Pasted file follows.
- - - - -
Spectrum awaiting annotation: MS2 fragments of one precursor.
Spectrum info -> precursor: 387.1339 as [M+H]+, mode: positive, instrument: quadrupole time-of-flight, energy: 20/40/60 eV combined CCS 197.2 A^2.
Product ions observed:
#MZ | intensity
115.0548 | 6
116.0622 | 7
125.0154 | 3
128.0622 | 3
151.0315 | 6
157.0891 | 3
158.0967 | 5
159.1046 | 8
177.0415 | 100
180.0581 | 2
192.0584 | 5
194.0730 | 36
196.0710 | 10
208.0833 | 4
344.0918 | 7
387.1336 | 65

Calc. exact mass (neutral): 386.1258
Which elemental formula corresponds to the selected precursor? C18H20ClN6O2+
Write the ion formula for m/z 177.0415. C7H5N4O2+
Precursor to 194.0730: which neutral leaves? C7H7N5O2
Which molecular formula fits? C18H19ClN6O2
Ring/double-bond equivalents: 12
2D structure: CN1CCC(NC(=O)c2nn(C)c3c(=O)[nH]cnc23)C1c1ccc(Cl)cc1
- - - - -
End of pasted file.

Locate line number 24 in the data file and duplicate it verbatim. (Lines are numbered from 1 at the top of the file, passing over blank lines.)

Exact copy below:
Precursor to 194.0730: which neutral leaves? C7H7N5O2